Hydrothermal vents in the sea floor release large volumes of hot, metal-rich fluids into the deep ocean. Until recently, it was assumed that the majority of the metal released was incorporated into sulfide or oxide minerals, and that the net flux of hydrothermally-derived metals to the open ocean was negligible. However, mounting evidence suggests that organic compounds bind to and stabilize metals in hydrothermal fluids, increasing trace metal flux to the global ocean.
In situ measurements reveal that hydrothermally-derived chromium, copper and iron bind to organic molecules upon mixing with seawater. Geochemical model simulations based on data from two hydrothermal vent sites suggest that complexation significantly increases metal flux from hydrothermal systems. According to these simulations, hydrothermal fluids could account for 9 and 14% of the deep-ocean dissolved iron and copper budgets respectively. A similar role of organic complexation can be implied for the hydrothermal fluxes of other metals such as manganese and zinc. The source and identity of these organic ligands awaits further investigation. (Sylvia Sander)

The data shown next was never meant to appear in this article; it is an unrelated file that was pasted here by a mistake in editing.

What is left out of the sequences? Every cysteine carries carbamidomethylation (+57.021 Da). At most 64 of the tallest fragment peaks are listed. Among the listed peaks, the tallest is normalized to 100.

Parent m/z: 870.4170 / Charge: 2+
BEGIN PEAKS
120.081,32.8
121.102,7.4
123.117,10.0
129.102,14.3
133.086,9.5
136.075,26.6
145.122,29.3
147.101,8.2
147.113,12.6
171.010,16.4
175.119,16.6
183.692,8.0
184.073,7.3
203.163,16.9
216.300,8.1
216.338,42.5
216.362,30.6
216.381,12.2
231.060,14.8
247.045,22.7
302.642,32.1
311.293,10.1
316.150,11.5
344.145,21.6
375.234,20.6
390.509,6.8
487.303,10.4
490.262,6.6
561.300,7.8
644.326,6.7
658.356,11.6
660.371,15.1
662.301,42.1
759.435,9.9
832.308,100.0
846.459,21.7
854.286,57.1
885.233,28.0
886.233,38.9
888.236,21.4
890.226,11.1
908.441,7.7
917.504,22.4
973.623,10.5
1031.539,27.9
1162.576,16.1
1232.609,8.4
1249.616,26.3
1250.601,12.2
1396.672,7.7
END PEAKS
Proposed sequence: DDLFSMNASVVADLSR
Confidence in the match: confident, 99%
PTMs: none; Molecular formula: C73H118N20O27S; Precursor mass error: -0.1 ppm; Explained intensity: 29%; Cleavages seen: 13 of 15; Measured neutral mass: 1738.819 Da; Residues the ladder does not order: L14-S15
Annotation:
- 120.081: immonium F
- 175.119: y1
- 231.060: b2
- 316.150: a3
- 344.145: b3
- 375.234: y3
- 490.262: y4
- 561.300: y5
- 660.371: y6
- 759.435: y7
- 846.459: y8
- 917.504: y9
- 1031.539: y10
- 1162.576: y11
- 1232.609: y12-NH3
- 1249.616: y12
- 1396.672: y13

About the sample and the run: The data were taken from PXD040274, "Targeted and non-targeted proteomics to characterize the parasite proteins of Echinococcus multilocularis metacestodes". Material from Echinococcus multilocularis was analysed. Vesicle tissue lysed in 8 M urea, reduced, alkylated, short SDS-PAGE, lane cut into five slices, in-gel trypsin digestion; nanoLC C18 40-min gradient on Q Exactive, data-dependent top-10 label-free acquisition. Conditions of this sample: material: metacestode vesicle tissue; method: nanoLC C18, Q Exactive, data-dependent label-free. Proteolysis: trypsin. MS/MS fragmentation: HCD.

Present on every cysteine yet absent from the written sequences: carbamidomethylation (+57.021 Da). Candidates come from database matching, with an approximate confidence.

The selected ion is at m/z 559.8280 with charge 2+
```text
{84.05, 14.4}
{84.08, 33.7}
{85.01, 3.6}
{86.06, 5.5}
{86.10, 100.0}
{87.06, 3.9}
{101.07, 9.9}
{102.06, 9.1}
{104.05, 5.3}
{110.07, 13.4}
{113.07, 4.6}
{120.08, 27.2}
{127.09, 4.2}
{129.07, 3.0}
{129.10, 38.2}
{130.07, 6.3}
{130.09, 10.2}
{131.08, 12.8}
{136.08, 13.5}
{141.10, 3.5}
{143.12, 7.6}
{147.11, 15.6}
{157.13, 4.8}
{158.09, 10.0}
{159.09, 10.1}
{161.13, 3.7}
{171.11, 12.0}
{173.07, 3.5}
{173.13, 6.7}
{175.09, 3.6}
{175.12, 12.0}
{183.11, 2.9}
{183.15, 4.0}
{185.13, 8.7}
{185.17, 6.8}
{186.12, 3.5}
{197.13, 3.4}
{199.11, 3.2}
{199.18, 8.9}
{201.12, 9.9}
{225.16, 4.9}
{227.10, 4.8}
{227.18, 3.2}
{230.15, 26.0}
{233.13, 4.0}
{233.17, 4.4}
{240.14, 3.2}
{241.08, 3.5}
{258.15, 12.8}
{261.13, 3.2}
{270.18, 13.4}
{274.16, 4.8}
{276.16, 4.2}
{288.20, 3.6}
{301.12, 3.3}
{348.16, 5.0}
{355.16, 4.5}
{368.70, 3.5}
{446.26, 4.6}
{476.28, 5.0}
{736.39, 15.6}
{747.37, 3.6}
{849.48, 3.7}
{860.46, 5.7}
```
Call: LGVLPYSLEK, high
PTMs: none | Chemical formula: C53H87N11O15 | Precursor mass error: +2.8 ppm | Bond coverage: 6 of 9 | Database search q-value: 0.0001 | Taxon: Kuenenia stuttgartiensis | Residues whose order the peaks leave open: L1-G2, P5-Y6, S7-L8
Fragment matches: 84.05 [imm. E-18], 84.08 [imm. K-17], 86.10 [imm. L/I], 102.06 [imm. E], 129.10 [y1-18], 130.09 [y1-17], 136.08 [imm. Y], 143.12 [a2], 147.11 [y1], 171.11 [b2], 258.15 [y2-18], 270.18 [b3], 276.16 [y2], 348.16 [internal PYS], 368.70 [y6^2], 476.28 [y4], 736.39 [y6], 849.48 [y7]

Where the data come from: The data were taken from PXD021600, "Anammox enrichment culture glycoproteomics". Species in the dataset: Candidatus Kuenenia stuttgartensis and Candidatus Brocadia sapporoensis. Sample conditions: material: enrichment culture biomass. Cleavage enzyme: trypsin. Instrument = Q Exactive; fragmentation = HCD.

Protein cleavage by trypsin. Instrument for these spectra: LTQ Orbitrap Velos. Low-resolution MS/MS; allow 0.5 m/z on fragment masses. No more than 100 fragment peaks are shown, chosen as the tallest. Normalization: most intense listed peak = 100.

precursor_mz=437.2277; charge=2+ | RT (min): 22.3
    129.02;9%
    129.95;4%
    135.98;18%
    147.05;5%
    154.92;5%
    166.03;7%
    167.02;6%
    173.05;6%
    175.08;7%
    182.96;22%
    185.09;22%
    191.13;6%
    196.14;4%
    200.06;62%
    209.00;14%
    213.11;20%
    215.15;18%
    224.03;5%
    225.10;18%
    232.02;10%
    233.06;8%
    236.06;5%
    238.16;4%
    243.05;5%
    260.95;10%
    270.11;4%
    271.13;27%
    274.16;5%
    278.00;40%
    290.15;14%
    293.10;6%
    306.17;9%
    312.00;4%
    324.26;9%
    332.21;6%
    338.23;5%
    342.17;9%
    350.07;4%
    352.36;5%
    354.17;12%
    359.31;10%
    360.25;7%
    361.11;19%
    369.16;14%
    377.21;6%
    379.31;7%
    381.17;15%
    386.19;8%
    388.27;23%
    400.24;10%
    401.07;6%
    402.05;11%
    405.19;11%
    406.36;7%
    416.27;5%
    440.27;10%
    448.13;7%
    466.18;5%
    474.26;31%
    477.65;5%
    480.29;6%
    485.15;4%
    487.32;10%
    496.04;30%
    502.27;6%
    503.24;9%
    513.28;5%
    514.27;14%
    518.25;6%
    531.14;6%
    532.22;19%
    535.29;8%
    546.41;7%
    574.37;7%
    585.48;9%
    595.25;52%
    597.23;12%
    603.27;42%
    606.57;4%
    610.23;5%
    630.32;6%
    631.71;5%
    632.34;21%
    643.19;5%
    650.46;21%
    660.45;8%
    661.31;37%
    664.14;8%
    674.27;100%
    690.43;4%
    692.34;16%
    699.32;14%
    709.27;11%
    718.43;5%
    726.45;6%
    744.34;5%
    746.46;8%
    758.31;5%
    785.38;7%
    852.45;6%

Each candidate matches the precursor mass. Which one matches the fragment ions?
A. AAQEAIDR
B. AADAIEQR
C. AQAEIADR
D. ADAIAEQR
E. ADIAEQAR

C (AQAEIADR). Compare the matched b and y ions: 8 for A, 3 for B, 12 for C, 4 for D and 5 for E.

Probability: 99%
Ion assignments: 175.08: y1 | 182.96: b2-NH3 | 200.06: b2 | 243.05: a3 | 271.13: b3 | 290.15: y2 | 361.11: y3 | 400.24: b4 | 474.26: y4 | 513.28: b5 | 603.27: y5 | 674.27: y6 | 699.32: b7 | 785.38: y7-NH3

© NIWA / University of Otago Research Centre for Oceanography, Department of Chemistry.